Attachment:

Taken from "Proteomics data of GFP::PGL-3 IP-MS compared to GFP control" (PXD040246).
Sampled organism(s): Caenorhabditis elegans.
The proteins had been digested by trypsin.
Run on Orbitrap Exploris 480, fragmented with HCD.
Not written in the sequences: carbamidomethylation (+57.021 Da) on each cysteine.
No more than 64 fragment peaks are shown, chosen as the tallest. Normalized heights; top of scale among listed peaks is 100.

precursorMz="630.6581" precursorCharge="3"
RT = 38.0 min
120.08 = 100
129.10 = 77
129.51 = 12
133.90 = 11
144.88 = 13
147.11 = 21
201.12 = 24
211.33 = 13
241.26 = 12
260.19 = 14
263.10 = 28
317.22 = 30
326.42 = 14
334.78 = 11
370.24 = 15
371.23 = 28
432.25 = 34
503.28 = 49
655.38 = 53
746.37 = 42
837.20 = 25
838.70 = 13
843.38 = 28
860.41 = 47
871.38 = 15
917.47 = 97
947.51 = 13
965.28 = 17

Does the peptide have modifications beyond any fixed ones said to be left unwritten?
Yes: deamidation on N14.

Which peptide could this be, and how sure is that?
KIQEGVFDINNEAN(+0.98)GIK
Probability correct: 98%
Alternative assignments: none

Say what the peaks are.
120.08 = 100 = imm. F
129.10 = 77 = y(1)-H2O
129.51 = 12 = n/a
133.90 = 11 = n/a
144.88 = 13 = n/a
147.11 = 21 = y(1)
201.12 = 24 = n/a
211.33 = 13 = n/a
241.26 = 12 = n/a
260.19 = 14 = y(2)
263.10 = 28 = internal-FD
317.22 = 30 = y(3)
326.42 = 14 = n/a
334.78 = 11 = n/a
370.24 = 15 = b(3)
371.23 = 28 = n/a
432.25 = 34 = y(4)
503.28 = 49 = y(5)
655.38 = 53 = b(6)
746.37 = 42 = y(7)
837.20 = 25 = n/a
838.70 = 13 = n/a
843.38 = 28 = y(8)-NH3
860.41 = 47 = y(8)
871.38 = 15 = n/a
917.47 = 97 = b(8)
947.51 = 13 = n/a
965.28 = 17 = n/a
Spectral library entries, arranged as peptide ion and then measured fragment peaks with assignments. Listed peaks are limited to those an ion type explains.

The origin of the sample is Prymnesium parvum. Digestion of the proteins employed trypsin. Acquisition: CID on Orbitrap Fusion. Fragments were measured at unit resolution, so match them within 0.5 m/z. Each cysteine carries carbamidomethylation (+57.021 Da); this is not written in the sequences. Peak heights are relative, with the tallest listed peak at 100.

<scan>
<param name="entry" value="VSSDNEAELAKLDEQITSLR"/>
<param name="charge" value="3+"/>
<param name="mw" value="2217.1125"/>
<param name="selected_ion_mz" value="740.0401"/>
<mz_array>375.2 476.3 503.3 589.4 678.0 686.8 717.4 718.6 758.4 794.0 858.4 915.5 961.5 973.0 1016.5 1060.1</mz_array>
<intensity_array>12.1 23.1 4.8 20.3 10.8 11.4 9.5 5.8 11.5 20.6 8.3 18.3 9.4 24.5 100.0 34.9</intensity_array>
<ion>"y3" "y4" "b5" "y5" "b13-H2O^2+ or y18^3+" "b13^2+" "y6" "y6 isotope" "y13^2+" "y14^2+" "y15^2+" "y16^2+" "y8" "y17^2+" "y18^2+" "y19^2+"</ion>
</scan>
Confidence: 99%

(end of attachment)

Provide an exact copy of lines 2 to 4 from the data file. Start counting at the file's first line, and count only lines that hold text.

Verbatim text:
Sampled organism(s): Caenorhabditis elegans.
The proteins had been digested by trypsin.
Run on Orbitrap Exploris 480, fragmented with HCD.